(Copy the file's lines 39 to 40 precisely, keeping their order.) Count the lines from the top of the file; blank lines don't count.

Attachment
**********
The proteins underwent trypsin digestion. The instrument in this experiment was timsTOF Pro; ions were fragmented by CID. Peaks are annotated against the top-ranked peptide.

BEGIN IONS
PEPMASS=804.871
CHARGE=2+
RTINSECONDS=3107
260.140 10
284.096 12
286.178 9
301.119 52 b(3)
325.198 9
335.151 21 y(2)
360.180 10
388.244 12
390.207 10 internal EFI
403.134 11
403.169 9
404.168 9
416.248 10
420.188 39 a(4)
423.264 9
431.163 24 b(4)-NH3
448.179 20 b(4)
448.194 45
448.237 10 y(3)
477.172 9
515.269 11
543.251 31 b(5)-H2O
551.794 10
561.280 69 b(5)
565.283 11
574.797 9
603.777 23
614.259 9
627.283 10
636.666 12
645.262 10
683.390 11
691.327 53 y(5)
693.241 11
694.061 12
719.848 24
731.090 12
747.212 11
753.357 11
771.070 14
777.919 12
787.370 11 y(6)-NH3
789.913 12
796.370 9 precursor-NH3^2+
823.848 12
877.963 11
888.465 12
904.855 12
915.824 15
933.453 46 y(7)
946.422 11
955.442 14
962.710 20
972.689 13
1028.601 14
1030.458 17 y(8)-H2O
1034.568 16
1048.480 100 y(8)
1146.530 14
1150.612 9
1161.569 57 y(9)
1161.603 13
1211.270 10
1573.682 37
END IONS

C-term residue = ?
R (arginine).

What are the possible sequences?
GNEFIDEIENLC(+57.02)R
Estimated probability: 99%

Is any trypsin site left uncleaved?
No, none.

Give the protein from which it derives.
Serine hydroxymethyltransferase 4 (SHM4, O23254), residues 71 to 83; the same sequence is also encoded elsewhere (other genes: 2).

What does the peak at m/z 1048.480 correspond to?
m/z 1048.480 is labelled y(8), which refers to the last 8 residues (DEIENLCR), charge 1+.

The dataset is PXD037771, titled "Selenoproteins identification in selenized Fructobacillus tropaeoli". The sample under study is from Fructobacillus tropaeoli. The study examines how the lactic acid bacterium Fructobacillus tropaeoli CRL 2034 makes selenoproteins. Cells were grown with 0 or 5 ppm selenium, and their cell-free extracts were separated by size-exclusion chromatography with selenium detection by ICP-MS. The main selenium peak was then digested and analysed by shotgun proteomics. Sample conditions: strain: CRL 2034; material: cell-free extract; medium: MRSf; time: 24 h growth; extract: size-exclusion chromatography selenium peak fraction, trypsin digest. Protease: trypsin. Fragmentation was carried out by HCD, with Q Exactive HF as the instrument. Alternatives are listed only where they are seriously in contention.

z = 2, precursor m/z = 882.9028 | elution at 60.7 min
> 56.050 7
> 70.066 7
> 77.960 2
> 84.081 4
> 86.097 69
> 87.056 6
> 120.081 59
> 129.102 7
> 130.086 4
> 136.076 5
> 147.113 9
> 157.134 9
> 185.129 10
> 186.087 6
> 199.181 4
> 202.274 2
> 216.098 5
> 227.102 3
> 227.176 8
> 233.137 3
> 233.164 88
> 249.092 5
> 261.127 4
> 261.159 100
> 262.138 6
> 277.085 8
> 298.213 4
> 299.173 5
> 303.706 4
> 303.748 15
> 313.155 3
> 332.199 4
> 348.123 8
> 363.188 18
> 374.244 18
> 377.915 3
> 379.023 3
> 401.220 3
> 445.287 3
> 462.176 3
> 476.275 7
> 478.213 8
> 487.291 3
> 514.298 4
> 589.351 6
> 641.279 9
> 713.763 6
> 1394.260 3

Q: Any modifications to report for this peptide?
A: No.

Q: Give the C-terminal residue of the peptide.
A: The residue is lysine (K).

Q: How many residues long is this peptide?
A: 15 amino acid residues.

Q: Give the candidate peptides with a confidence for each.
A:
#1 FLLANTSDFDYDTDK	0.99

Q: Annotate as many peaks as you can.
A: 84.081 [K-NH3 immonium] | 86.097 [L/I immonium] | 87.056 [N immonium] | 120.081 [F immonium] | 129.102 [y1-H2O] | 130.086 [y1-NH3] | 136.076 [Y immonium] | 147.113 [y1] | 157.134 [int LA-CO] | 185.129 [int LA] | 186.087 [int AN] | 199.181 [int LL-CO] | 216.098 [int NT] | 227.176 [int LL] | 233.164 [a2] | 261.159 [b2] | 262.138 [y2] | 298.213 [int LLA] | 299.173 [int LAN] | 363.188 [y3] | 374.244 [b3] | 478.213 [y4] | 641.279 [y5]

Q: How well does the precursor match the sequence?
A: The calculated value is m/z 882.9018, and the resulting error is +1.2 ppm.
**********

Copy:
693.241 11
694.061 12